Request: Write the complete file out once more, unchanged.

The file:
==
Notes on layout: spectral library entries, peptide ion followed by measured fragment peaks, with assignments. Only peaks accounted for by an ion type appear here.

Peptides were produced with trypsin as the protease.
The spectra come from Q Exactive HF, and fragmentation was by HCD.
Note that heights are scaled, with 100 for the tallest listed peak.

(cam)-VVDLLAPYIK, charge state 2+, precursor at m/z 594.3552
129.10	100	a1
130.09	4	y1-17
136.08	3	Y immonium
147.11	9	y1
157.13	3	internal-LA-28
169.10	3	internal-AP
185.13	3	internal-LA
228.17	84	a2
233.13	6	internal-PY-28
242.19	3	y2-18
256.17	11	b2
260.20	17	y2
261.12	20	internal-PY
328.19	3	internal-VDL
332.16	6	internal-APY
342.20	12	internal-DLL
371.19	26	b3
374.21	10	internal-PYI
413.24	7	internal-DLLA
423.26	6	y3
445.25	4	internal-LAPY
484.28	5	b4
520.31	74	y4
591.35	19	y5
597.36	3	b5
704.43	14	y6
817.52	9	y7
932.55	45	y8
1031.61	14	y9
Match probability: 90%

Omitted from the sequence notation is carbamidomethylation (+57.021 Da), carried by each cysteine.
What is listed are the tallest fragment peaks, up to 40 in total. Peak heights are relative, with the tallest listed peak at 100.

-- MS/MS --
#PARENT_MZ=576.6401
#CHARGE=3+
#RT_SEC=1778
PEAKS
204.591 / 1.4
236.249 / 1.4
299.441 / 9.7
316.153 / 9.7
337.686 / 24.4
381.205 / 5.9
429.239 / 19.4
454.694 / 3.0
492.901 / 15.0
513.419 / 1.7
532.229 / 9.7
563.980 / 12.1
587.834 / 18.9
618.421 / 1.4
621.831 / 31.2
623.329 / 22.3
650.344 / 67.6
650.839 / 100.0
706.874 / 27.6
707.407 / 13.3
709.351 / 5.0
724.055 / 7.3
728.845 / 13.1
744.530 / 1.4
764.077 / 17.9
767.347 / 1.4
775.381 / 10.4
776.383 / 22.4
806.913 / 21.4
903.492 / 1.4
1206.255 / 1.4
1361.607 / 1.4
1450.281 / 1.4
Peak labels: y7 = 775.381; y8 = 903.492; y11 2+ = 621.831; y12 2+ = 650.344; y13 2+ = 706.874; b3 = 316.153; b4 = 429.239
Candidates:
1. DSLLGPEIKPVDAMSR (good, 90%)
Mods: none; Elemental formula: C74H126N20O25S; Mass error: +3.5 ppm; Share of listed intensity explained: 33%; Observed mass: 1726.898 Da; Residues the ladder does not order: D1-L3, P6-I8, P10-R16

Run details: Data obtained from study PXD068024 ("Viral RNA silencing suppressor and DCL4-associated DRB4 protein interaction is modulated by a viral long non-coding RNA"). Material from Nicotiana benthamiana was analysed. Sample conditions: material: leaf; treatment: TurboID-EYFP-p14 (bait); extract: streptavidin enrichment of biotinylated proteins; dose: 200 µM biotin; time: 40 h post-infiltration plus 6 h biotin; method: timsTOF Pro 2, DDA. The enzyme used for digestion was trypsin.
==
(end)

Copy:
Notes on layout: spectral library entries, peptide ion followed by measured fragment peaks, with assignments. Only peaks accounted for by an ion type appear here.

Peptides were produced with trypsin as the protease.
The spectra come from Q Exactive HF, and fragmentation was by HCD.
Note that heights are scaled, with 100 for the tallest listed peak.

(cam)-VVDLLAPYIK, charge state 2+, precursor at m/z 594.3552
129.10	100	a1
130.09	4	y1-17
136.08	3	Y immonium
147.11	9	y1
157.13	3	internal-LA-28
169.10	3	internal-AP
185.13	3	internal-LA
228.17	84	a2
233.13	6	internal-PY-28
242.19	3	y2-18
256.17	11	b2
260.20	17	y2
261.12	20	internal-PY
328.19	3	internal-VDL
332.16	6	internal-APY
342.20	12	internal-DLL
371.19	26	b3
374.21	10	internal-PYI
413.24	7	internal-DLLA
423.26	6	y3
445.25	4	internal-LAPY
484.28	5	b4
520.31	74	y4
591.35	19	y5
597.36	3	b5
704.43	14	y6
817.52	9	y7
932.55	45	y8
1031.61	14	y9
Match probability: 90%

Omitted from the sequence notation is carbamidomethylation (+57.021 Da), carried by each cysteine.
What is listed are the tallest fragment peaks, up to 40 in total. Peak heights are relative, with the tallest listed peak at 100.

-- MS/MS --
#PARENT_MZ=576.6401
#CHARGE=3+
#RT_SEC=1778
PEAKS
204.591 / 1.4
236.249 / 1.4
299.441 / 9.7
316.153 / 9.7
337.686 / 24.4
381.205 / 5.9
429.239 / 19.4
454.694 / 3.0
492.901 / 15.0
513.419 / 1.7
532.229 / 9.7
563.980 / 12.1
587.834 / 18.9
618.421 / 1.4
621.831 / 31.2
623.329 / 22.3
650.344 / 67.6
650.839 / 100.0
706.874 / 27.6
707.407 / 13.3
709.351 / 5.0
724.055 / 7.3
728.845 / 13.1
744.530 / 1.4
764.077 / 17.9
767.347 / 1.4
775.381 / 10.4
776.383 / 22.4
806.913 / 21.4
903.492 / 1.4
1206.255 / 1.4
1361.607 / 1.4
1450.281 / 1.4
Peak labels: y7 = 775.381; y8 = 903.492; y11 2+ = 621.831; y12 2+ = 650.344; y13 2+ = 706.874; b3 = 316.153; b4 = 429.239
Candidates:
1. DSLLGPEIKPVDAMSR (good, 90%)
Mods: none; Elemental formula: C74H126N20O25S; Mass error: +3.5 ppm; Share of listed intensity explained: 33%; Observed mass: 1726.898 Da; Residues the ladder does not order: D1-L3, P6-I8, P10-R16

Run details: Data obtained from study PXD068024 ("Viral RNA silencing suppressor and DCL4-associated DRB4 protein interaction is modulated by a viral long non-coding RNA"). Material from Nicotiana benthamiana was analysed. Sample conditions: material: leaf; treatment: TurboID-EYFP-p14 (bait); extract: streptavidin enrichment of biotinylated proteins; dose: 200 µM biotin; time: 40 h post-infiltration plus 6 h biotin; method: timsTOF Pro 2, DDA. The enzyme used for digestion was trypsin.